Hirokos Blog

Hiroko’s Kitchen made it onto CulinaryPrograms.net’s recently completed list of 100 Magnificent Sites for Chefs.

CulinaryPrograms.net says, “We built the list for the next generation of chefs who will soon be entering culinary programs and will need to stay up to date on the latest trends in cuisine, and know how to leverage the internet and other forms of media to get their work noticed. We think your site is a great example of how culinary professionals can use the web to their advantage.”


Posted on 6:16 PM in Hiroko's Blog


Is there anyone out there who has cold feet, hands or body; anyone who desperately wants to warm up? Make this simple hot drink. You need only three items. They are fresh ginger, honey and hot water. Grate 1 teaspoon of peeled ginger and add to your coffee or tea mug; add 1 teaspoon to 1 tablespoon of honey (if it is available get the locally produced honey); carefully pour in about 1 cup very hot water; stir the mixture; let it cool off a bit and then enjoy! Have this hot sip once or twice in the morning and perhaps before going to bed. It warms up your body and your mind.

The very first time I ate gingerbread happened just several days ago on Christmas eve at our friend’s house.  Growing up in Japan I had no connection to or affection for gingerbread even after living in New York City for 19 years. The taste of ginger which is so familiar in my Japanese cuisine actually tasted quite different in this new-for-me cake. Dried ginger powder as is used in gingerbread is not a Japanese kitchen staple, but the fresh rhizome certainly is.

Ginger, shoga, is one of the most representative spice used in the Japanese kitchen throughout the year.  Shoga has been cultivated in China since antiquity and was introduced to Japan around the 2nd or 3rd century AD.  The Japanese climate is a good fit for growing shoga and the cultivation of the rhizome began in the 7th century. In the Japanese kitchen shoga is always used fresh.  To cook strongly flavored fish or meat we add sliced shoga to the pot. Shoga cuts off any overly strong flavors of the ingredients and produces an appealing and balanced flavor in the prepared dish.  Shoga in Japan is used fresh – grated, finely julienned, sliced thin or pickled –  to become a garnish for prepared dishes. It may be served as a condiment with a prepared dish. The fresh fragrance and spiciness of the rhizome awakens and entertains diners’ senses and is a very characteristic feature of the Japanese meal.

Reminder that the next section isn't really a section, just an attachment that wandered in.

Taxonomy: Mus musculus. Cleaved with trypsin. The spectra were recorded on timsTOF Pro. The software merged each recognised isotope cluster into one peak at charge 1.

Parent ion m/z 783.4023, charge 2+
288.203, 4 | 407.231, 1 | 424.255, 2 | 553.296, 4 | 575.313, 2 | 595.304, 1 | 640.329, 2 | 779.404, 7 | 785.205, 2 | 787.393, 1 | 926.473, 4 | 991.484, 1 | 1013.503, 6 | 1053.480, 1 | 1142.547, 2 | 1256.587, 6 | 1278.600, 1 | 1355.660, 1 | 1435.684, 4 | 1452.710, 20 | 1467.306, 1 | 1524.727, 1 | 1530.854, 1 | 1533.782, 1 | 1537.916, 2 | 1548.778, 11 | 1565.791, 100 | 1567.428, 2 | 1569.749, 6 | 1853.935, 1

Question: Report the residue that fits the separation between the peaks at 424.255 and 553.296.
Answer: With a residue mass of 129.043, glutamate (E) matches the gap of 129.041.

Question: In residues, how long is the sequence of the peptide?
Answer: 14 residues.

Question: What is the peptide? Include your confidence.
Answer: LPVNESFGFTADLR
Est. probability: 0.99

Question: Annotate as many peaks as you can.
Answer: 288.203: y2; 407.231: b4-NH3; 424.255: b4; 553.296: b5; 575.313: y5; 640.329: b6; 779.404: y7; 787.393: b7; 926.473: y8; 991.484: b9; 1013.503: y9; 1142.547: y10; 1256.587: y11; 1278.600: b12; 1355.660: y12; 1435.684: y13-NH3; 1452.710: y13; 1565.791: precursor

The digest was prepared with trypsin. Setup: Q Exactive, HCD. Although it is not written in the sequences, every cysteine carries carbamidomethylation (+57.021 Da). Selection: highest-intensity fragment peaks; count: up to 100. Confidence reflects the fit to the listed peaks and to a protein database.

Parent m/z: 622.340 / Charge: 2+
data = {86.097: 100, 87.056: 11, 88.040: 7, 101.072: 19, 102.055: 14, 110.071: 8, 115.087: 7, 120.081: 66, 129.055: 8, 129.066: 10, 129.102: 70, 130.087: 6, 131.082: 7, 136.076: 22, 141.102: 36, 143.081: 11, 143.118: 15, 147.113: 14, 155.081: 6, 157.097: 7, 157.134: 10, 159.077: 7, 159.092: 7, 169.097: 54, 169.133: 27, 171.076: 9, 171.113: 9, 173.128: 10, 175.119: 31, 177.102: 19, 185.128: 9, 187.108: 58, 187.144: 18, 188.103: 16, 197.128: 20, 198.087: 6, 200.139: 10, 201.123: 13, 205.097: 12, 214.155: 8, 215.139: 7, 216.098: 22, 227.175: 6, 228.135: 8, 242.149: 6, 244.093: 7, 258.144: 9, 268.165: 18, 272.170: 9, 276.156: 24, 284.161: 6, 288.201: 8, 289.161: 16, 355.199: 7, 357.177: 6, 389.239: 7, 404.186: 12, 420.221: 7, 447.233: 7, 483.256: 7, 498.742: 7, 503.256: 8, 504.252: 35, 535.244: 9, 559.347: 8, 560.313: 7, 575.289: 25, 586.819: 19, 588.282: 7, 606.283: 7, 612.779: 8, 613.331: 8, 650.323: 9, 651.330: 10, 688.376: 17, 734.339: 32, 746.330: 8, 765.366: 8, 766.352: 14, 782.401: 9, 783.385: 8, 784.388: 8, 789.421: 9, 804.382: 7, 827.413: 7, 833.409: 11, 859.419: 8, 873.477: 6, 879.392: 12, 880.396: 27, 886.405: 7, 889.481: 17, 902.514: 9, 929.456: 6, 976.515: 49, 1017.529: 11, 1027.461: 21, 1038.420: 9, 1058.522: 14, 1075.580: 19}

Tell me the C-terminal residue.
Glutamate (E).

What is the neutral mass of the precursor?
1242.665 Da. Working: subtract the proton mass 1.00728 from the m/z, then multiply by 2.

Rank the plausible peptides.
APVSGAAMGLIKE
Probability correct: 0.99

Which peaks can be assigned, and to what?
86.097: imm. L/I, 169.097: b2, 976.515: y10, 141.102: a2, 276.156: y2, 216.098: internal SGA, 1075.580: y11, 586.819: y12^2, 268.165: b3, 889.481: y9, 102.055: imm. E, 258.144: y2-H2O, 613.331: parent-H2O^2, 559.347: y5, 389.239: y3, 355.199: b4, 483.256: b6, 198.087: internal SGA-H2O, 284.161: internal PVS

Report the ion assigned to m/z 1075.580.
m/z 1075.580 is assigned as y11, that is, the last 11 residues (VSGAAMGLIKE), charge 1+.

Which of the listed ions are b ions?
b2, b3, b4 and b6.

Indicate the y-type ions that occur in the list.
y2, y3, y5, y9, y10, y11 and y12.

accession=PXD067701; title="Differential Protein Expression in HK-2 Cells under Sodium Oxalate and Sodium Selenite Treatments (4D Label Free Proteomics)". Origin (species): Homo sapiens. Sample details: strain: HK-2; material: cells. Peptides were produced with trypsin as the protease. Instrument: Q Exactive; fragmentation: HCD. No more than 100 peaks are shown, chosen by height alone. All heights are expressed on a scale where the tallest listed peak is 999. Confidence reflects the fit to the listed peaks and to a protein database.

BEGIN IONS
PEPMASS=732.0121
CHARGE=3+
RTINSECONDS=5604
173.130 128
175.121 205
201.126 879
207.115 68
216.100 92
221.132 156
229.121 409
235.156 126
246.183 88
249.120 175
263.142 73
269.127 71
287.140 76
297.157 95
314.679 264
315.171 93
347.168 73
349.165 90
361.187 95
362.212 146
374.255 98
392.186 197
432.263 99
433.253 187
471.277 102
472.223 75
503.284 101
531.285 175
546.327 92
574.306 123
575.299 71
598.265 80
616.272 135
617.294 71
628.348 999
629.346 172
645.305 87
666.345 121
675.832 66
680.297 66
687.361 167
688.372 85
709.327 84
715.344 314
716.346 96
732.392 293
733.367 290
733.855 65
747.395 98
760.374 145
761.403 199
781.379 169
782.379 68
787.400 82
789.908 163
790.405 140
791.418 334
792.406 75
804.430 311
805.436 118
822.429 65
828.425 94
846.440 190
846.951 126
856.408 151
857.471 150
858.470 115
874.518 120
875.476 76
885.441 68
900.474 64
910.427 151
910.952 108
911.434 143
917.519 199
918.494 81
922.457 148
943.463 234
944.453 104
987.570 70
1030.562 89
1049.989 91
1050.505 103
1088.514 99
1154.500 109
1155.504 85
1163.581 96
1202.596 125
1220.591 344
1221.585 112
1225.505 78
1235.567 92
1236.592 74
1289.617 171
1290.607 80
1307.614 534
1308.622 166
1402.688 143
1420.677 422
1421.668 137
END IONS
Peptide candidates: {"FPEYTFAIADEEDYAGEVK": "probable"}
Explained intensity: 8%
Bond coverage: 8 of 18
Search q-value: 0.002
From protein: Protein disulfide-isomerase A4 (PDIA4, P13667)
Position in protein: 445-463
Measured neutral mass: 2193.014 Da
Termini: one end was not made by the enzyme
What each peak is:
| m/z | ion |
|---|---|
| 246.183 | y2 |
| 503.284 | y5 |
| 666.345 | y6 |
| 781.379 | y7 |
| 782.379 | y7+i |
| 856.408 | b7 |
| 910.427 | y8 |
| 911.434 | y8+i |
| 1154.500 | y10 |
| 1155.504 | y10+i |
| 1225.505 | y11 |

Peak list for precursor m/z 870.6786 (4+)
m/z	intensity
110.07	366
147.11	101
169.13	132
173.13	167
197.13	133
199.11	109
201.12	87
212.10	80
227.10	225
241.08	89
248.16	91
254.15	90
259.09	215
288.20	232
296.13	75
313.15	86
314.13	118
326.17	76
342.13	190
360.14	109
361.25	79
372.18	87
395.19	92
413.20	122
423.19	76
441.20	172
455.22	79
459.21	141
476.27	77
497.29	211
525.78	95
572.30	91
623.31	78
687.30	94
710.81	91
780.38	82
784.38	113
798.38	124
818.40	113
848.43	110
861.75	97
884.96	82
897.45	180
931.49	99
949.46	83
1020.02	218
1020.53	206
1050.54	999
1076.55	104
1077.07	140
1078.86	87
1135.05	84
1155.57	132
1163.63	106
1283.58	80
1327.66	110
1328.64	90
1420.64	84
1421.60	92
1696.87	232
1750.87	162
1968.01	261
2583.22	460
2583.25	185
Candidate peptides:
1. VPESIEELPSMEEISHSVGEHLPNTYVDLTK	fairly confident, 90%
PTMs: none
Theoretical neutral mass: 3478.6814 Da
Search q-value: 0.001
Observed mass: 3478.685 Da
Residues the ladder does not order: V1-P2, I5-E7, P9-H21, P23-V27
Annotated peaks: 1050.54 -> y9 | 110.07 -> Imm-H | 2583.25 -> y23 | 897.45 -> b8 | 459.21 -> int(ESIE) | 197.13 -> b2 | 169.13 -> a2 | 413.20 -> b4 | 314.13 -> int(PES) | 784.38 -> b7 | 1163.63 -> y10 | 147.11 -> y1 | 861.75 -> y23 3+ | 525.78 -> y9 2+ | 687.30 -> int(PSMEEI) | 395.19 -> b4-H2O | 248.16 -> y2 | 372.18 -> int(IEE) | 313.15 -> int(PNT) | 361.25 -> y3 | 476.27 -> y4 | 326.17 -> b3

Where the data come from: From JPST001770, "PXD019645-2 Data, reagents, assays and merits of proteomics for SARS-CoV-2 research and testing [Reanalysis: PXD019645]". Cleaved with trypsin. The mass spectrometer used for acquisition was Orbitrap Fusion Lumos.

How was ginger chosen as the primary flavor in the cake or cookie that is called “gingerbread”?  Ginger root traveled from China to Europe via the Silk Road during Middle Age giving the spice great value.  Sarah Nelson’s Grasmere Gingerbread blog says that, “The legend of the Gingerbread Man has a long-established provenance in mainland Europe. It is thought to have first appeared at the court of Queen Elizabeth 1st who presented courtiers with gingerbread likeness of themselves at Christmas.”  Sara also mentions that, “For the Chinese and Romans ginger was a symbol of wealth and fertility.”  These may be some of the reasons why gingerbread came into being.

Ginger has long been known in China, India and Arab countries as a traditional herbal medicine. Those medicinal-use teachings were also introduced to Japan. We use ginger in Japanese preparations not just to awaken and entertains the diners’ senses, because of ginger’s many medicinal properties. One of them is that it is said to warm our bodies including our intestines and organs. Ginger also aids digestion, and as you may have heard, ginger calms nausea and vomiting.  In the Japanese kitchen ginger is also known for its antiseptic and antibacterial properties. Grated ginger always accompanies oily fish sashimi such as aji (horse mackerel), sanma (Pacific pike) and iwashi (sardines) because these delicious, but oily fish are known to spoil rather quickly. The grated ginger helps to deal with any bacteria that might be multiplying in these fish.

Next year I will introduce you to more information about medicinal foods in the Japanese culinary tradition. Until then, let’s eat local and seasonal to maintain the health of both human beings and the earth. And no processed food by any means. Eat what nature gives us, not what the factory supplies.

Happy New Year!!! Dozo Yoi-Otoshi-O! and Akemashite-Omedeto!!!



Posted on 10:11 AM in Hiroko's Blog

Super-quick Shio-koji




Super-Quick Shio-koji chicken

You may have tried shio-koji recipe which I have posted on June 12, 2012. I have been making it in this way until one day I found the fantastic short-cut way of making of this version from a Japanese cookbook written by Takako Nakamura. She has developed a super quick shio-koji recipe, which I call it Super-quick Shio-koji.